CLDA supports the formation of strong independent state courier associations.
Current CLDA state associations:
- New York
Learn how to start a state association.
State associations help us defend our industry.
Many customized logistics and delivery businesses face significant threats at the state level. Regulatory and legislative bodies in all 50 states can set policies which make doing business a challenge for many in our industry. Many state governments are moving, or have already moved, to undercut the economic conditions which lead to growth and success for businesses like ours. As individual entrepreneurs and business owners, we must join together to defeat these challenges at the state level wherever possible.
The threats we currently face are significant.
In particular, our industry’s use of Independent Contractors (ICs) is attracting opposition from many corners. Roughly 80% of same-day ground deliveries in the US are made by the myriad of Independently Owned and Operated Courier companies which, in turn, rely on tens of thousands of Independent Contractor Drivers. This proven business model allows us to conduct our successful operations, while providing livelihoods to ICs and significant contributions to local economies. But the use of the IC model is now under fire on several fronts.
State governments, looking for creative ways to bolster sagging revenues, are attempting to legislate the elimination of ICs from many business models. Some state legislators believe that if they can force companies to make these IC’s actual “employees,” by passing laws to outlaw ICs, they can then collect additional payroll taxes. The same tactic is being considered at a federal level for collection of new and additional federal taxes from your business.
Some insurance companies are also opposed to the use of ICs and may see a potential new revenue stream in the reclassification of ICs as employees. If a company’s drivers were suddenly required by law to become employees, then the company owner would be responsible for insuring those drivers. In a pool of twenty drivers, for example, the insurance company could take the driver with the worst record and base their rates for the entire company on that driver’s performance.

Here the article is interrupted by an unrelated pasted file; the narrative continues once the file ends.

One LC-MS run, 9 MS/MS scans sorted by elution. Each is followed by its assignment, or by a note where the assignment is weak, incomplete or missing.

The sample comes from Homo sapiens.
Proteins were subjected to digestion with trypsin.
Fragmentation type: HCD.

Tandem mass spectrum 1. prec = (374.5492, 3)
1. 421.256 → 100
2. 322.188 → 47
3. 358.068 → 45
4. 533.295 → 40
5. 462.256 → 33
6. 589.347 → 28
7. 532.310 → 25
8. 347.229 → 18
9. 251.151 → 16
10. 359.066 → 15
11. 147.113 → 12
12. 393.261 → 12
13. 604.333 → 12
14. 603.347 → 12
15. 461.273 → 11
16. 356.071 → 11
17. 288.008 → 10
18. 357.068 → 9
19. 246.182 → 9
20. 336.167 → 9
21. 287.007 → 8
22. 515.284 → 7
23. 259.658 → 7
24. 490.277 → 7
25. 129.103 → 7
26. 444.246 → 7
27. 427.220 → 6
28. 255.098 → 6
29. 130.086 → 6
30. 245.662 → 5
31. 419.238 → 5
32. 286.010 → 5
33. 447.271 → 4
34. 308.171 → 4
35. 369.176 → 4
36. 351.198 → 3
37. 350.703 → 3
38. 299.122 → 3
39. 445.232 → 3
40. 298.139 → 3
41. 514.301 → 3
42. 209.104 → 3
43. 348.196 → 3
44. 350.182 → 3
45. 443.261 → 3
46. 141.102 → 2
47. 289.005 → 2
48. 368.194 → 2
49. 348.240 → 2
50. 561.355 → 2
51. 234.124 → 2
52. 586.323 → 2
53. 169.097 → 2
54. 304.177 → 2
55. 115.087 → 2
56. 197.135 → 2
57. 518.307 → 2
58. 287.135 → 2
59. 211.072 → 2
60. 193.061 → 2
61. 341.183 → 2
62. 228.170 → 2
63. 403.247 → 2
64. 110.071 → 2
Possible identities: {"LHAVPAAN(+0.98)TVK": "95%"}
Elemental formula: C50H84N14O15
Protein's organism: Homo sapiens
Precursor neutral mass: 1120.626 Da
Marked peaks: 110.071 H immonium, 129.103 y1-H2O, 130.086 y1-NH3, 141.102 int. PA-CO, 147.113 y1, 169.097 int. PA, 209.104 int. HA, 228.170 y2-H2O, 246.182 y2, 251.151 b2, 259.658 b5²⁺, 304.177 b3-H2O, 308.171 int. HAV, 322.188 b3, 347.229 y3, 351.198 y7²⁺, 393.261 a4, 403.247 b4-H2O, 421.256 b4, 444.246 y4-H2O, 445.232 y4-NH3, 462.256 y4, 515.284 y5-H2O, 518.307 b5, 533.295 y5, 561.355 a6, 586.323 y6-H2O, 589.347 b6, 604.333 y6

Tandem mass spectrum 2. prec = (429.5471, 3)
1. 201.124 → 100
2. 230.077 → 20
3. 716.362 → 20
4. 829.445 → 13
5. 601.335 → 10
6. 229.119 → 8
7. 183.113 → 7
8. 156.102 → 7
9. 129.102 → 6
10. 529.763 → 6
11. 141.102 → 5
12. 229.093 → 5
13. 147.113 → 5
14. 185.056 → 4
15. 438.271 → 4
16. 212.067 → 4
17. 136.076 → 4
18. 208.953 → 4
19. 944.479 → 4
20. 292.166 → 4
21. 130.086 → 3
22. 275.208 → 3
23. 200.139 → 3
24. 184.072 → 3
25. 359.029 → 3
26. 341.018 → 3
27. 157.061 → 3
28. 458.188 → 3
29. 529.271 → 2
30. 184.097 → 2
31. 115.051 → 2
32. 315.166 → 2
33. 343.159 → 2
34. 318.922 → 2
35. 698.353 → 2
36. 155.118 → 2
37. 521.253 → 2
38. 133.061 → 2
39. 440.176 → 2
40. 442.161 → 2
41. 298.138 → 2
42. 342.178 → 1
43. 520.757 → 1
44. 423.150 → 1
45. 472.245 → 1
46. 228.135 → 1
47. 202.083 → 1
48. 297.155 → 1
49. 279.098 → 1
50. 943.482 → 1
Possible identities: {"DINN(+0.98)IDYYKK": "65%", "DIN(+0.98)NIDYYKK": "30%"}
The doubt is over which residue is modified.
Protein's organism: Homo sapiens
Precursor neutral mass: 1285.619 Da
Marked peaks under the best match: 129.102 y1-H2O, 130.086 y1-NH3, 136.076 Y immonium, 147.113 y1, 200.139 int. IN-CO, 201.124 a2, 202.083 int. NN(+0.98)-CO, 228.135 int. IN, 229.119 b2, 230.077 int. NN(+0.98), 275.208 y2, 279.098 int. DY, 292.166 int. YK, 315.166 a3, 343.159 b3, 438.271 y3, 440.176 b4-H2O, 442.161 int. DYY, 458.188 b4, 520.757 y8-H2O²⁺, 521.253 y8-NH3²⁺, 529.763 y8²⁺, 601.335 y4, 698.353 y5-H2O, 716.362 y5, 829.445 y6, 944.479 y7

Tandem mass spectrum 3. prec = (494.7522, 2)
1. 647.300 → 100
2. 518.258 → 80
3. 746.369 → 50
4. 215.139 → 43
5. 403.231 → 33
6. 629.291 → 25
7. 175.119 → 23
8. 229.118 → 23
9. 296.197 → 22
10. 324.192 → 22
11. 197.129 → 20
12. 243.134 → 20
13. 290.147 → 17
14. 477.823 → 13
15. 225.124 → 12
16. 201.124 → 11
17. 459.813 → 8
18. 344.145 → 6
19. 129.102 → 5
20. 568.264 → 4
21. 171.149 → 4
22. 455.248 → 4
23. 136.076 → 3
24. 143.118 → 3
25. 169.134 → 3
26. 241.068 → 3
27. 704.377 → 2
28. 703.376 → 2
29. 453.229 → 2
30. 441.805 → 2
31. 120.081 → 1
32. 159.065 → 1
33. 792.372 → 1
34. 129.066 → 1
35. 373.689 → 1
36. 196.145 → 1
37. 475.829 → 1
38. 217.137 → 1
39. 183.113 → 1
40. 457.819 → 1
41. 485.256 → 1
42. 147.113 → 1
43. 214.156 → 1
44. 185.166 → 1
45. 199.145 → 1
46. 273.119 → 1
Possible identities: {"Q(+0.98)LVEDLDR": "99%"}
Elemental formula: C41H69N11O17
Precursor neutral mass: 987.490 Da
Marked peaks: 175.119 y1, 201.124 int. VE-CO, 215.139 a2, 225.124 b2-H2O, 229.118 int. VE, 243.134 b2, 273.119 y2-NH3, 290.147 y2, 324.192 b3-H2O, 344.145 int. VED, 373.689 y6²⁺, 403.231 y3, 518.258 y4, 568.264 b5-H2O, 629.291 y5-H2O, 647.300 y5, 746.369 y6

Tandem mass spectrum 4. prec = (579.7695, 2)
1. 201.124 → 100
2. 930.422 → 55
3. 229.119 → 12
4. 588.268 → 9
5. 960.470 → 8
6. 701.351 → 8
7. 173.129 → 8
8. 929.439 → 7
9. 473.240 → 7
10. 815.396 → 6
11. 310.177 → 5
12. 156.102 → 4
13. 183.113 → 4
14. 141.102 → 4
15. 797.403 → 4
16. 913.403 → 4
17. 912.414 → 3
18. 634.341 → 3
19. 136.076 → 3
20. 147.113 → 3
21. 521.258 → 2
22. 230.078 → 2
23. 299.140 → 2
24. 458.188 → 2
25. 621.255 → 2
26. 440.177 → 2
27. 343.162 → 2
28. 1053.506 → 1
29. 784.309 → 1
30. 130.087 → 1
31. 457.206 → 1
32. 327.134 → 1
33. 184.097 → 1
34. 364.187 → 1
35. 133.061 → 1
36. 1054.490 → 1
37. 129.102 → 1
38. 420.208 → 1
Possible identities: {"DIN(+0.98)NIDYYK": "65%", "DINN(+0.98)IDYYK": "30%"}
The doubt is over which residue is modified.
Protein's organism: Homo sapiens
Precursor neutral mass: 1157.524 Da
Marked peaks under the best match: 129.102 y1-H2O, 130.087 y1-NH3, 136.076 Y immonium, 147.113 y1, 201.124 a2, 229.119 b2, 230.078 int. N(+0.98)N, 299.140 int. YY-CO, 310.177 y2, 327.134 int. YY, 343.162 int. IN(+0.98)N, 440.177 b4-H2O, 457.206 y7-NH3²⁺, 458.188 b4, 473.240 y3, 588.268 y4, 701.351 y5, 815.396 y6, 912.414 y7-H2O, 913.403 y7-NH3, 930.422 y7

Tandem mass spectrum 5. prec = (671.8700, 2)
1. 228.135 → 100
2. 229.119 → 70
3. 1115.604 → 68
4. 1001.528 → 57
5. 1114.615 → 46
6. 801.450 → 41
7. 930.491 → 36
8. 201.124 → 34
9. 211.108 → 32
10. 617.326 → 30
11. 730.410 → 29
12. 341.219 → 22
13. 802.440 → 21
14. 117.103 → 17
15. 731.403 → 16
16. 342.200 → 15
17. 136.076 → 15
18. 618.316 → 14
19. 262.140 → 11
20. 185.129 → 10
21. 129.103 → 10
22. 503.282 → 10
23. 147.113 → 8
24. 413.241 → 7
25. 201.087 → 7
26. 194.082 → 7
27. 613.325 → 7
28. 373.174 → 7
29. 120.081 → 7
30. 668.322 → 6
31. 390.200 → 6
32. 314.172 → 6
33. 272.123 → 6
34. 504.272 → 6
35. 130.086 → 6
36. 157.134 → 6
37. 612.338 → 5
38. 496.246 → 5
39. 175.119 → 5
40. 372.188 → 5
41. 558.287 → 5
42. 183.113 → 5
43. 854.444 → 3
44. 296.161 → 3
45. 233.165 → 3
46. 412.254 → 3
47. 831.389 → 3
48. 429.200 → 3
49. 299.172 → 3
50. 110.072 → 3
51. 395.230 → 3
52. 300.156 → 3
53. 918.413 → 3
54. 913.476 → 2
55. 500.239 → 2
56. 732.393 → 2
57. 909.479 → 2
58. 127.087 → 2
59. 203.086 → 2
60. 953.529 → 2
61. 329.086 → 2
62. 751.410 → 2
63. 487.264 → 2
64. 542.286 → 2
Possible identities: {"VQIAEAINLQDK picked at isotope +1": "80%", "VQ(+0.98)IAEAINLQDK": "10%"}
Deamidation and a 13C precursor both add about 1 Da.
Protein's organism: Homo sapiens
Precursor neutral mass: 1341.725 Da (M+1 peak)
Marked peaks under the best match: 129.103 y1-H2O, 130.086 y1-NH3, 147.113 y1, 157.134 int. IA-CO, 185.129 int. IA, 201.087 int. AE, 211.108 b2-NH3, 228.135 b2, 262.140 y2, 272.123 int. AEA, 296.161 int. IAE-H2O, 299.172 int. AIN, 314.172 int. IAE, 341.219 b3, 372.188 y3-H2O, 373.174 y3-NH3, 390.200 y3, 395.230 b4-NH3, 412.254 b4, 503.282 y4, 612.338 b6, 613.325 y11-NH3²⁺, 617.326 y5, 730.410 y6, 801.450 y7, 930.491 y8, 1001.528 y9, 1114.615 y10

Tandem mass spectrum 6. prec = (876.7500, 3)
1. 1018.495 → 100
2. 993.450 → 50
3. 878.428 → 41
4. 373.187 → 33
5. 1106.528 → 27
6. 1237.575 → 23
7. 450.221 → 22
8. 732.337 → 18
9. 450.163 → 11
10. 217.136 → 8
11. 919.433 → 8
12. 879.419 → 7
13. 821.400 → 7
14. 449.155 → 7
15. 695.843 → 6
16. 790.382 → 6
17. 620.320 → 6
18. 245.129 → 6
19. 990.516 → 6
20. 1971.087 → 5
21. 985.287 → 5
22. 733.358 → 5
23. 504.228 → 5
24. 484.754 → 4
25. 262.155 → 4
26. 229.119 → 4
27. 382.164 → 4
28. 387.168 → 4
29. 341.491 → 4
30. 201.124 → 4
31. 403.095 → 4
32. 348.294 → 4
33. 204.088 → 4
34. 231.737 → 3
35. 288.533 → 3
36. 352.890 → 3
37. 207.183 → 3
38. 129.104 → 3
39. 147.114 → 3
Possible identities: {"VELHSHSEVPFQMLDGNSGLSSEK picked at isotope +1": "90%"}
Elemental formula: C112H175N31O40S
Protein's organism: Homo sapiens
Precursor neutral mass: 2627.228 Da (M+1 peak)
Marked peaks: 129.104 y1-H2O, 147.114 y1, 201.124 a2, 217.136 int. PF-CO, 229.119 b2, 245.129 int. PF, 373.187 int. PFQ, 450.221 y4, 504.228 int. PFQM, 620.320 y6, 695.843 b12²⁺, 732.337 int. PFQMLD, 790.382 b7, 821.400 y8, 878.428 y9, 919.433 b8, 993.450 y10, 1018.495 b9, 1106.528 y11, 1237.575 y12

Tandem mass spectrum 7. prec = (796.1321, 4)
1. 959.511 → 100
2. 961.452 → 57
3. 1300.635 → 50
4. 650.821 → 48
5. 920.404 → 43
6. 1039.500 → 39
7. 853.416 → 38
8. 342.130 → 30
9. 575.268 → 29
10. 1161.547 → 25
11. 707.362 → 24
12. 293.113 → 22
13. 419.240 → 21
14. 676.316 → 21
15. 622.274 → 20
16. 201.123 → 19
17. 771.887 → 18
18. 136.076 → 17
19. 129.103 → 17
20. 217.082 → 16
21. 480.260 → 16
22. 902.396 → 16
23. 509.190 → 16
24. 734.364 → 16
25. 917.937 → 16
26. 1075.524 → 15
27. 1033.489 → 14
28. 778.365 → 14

Labor unions are suffering from declining membership and lower dues revenues. Some union leaders believe that they may be able to increase their membership numbers and boost dues revenues by targeting ICs and the companies who use them. Under the current IC business model, union leaders cannot approach IC drivers with the goal of organizing them. Should laws be passed eliminating the IC business model and requiring those drivers to be hired as payroll employees, it would be open season for labor unions to attempt to organize those employees.
Collectively, or individually, these threats – from legislatures, insurance companies or unions – could devastate our industry as we know it. But there is a way to protect our right to use the IC model.
The CLDA works tirelessly to defend the customized logistics and delivery industry.
CLDA leadership has been vigorously working to educate Congress about the importance of preserving the IC business model for the customized logistics and delivery industry. While we have met with some success, it is imperative that we include more voices to bring the message to all of our elected officials at both the federal and the state levels.
We need to make sure that our elected officials at the local, state and national levels understand who we are, how much of a demographic we represent. Our elected leaders need to know we represent tens of thousands of votes nationwide, with our choices in the voting booth and campaign contributions directly tied to how they vote on issues affecting our livelihood.
For years, the leadership of the CLDA has been working diligently to pursue these legislative goals in our nation’s capital. But recent events have made it essential to expand our efforts through business owners like you who must carry the torch at the local and state level.
Our industry needs strong state associations to help protect us from misguided lawmakers.
When the Maryland State Legislature became the first lawmaking body to vote to outlaw the use of Independent Contractors, the CLDA reacted immediately. CLDA sent representatives to Maryland to fight this legislation before it could be finalized by the Governor. By educating Maryland lawmakers about the contributions of our industry and the importance of maintaining the IC model, the CLDA was able to have same day courier companies exempted from the potentially disastrous legislation. The success of this effort led the CLDA to adopt as a goal the establishment of state associations in all fifty states.
By establishing state associations for the express purpose of building professional relationships with local and state lawmakers who have the potential to drastically affect our livelihoods, the CLDA’s broader national membership network can develop a strong defense against legislative overreach. For more information on how you can get involved, contact CLDA!
How to Start a State Association